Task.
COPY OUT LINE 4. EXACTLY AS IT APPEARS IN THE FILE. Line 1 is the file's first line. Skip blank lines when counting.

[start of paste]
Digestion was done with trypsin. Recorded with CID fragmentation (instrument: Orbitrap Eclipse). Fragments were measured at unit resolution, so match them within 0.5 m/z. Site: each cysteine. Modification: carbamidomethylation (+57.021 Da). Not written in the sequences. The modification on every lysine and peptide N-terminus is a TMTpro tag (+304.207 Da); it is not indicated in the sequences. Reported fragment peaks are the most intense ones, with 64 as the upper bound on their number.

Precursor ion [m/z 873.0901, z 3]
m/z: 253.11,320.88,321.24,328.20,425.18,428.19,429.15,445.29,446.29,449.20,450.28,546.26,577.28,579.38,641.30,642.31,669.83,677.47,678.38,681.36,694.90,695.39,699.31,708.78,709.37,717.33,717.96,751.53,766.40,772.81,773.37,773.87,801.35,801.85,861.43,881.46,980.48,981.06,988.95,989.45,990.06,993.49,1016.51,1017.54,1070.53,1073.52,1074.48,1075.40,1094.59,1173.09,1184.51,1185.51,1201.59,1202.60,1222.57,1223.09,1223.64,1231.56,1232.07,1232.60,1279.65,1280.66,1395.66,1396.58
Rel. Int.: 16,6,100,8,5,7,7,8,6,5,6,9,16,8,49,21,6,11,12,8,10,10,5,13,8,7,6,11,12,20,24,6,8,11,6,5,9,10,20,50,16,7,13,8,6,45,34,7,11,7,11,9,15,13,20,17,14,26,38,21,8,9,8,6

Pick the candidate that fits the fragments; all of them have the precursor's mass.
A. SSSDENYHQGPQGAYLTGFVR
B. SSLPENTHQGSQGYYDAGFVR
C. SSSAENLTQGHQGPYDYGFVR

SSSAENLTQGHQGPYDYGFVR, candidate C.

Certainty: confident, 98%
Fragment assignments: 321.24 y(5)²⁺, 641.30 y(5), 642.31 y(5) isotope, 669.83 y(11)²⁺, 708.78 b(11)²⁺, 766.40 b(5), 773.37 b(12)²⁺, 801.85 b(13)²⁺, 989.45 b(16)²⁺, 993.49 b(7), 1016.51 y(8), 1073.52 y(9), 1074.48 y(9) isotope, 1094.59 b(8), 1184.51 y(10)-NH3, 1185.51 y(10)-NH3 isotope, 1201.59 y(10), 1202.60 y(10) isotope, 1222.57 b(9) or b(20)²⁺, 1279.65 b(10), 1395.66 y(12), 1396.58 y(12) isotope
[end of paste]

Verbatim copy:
Rel. Int.: 16,6,100,8,5,7,7,8,6,5,6,9,16,8,49,21,6,11,12,8,10,10,5,13,8,7,6,11,12,20,24,6,8,11,6,5,9,10,20,50,16,7,13,8,6,45,34,7,11,7,11,9,15,13,20,17,14,26,38,21,8,9,8,6